By James Wong
Worringly, I’ve reached a point when I am feeling like I’ve learnt all of the car has got to teach me. Of course, that’s rubbish.
It’s just that I haven’t got the time to drive it.
On the times that I do though (and I specially plan for them so I’ll go explore some awesome B-roads), I start to discover a side of the MR2 that is cogent to the articles that have been written about this car.
Bringing the car to the limit, which is a lot more comfortable to do now that we’re reaching sizzling temperatures of up to 23 degrees Celsius with dry roads, I discover that the car has a huge reserve of understeer. Which is a bit of a surprise really, as I always had the impression (an unlearned one, I admit) that all rear-wheel drive vehicles have a tendency to oversteer. Well, apparently not.
After some physics recall sessions (nah I’m just kidding), I reasoned that the odd response of the car is probably due to the mid-engined layout. The thing about this configuration is that the car is inherently balanced. So getting a lot of speed into corners is something that the car does well – and does neutrally. That’s precisely what this car tells me it is doing. And of course, get really silly and it will understeer – now that’s a bit harder to explain. I reckon that when you accelerate, you shift the weight of the car to the rear. This weight bias, along with the weight of the engine adding to this, makes the front end very light. With this, the rubbers up front don’t find enough purchase and they don’t grip the road as much as they should. With of course the resulting understeer. I first realised and truly felt this weight balance thing in a go-kart. I had so much more grip in the front by just braking lightly and getting some weight into them.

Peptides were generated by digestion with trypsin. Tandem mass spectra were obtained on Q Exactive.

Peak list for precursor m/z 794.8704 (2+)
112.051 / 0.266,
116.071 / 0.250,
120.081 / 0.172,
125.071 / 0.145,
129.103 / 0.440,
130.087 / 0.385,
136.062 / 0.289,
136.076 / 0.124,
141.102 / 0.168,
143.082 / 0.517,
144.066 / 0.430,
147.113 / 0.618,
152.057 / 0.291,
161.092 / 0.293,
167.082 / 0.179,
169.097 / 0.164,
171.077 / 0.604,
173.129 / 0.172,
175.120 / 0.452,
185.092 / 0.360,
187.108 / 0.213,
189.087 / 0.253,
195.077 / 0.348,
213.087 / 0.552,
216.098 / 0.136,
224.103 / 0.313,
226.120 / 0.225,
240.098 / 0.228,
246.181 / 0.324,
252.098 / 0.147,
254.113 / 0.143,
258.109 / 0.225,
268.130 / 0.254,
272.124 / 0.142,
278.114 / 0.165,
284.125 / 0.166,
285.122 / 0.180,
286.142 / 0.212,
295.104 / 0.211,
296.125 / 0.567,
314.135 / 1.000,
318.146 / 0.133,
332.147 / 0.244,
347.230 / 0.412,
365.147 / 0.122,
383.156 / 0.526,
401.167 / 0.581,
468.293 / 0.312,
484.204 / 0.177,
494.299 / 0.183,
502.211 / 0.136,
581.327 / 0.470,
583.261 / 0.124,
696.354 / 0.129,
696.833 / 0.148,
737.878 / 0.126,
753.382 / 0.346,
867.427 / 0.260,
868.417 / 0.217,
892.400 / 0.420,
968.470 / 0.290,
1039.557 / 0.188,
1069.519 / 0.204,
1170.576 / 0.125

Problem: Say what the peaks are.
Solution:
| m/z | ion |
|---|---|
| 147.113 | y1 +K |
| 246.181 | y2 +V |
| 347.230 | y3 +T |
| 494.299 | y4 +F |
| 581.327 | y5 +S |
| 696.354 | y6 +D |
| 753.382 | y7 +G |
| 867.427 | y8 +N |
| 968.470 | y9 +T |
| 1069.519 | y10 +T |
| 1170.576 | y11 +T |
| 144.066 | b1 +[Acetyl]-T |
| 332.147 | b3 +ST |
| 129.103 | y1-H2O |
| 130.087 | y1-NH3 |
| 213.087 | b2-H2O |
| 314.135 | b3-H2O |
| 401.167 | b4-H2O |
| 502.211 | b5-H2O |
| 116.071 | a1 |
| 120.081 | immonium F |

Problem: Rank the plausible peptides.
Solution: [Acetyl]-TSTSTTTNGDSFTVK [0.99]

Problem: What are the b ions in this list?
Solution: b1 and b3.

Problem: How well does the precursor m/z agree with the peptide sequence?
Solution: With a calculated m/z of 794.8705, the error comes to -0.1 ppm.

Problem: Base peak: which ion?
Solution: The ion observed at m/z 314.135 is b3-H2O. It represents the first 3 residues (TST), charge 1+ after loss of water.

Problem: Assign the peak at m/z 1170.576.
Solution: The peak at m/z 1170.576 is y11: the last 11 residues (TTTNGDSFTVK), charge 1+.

The other theory is that the Rev 3 cars onwards are inherently made to understeer due to the complains of it being a dangerous car to drive on the limit. So tweaking the suspension geometry also has some part to play in this. Not to mention the slightly slow steering rack as well which makes quick steering inputs a little of a challenge. The car feels like it has a GT-focus and it really shows. This isn’t the darty fiesty number like the AW11.
Whatever it is, when you do get really, really silly – that is when you get on first gear and dump the clutch and get the steering wheel flipped really quickly – you will get your oversteer. Albeit coming in a very unwilling fashion. In a RWD car that isn’t powerful, like the MR2, it might just be the only method in getting the rear to kick out. There just isn’t enough torque to get the car to dance.
Well, what a learning experience so far. So not all RWD cars are created equal. Of course, I am not disappointed with the car because it can’t oversteer easily; in fact, my respect for it grows even further because of this character. I just love the mid-engined layout and the balance it affords. That said, two seats have been a struggle to accommodate so far!
Hopefully, sometime after my exams I hope to get the car on a track to do more learning. Till then, expect more notes as I visit some B-roads further north towards Cambridge!